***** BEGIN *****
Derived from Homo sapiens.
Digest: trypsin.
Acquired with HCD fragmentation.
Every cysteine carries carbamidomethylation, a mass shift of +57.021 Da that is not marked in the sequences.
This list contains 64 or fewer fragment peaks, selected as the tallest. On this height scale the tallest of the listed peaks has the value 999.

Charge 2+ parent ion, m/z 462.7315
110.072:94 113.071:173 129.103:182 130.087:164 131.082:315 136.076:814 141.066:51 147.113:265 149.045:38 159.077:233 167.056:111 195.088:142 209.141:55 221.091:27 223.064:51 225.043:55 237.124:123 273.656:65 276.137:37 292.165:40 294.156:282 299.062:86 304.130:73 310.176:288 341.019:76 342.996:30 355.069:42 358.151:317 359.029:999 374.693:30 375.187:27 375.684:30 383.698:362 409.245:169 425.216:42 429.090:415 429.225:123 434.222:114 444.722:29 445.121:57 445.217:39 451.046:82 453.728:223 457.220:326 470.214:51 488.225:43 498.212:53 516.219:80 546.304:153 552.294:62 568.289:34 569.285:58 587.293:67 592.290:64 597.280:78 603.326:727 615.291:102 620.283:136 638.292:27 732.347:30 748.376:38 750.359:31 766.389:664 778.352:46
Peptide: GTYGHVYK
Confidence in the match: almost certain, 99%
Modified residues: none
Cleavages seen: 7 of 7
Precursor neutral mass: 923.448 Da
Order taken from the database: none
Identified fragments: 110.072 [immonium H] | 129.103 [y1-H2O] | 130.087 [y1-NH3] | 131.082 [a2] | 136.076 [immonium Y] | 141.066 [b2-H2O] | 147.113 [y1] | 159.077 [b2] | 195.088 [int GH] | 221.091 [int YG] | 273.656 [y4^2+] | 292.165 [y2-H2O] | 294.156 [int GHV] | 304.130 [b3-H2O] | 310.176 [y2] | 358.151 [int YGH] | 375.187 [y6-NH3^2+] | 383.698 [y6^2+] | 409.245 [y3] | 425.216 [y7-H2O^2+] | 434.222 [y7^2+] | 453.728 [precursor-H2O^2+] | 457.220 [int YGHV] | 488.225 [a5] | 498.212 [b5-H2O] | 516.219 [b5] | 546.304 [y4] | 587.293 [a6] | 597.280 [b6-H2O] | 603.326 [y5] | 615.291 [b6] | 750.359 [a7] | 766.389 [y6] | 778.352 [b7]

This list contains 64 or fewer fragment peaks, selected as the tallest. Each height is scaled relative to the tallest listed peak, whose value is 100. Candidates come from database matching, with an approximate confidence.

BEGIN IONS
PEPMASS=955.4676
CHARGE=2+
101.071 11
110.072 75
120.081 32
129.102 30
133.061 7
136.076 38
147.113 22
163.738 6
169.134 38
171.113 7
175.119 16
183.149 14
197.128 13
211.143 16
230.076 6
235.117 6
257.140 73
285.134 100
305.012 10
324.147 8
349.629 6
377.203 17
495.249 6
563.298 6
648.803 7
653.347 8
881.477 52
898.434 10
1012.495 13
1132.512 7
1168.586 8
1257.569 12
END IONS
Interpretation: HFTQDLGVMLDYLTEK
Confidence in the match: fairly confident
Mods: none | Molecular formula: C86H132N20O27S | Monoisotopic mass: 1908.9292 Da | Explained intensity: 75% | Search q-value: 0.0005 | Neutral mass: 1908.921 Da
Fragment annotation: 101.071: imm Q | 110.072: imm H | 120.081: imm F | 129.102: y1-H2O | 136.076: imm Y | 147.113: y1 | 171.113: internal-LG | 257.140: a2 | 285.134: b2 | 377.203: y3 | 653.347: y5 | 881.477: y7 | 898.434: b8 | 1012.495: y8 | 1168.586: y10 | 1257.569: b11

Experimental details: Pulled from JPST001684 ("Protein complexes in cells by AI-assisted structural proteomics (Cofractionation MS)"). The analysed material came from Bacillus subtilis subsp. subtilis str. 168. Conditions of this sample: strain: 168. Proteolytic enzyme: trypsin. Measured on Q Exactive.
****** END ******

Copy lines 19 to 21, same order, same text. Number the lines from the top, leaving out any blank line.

101.071 11
110.072 75
120.081 32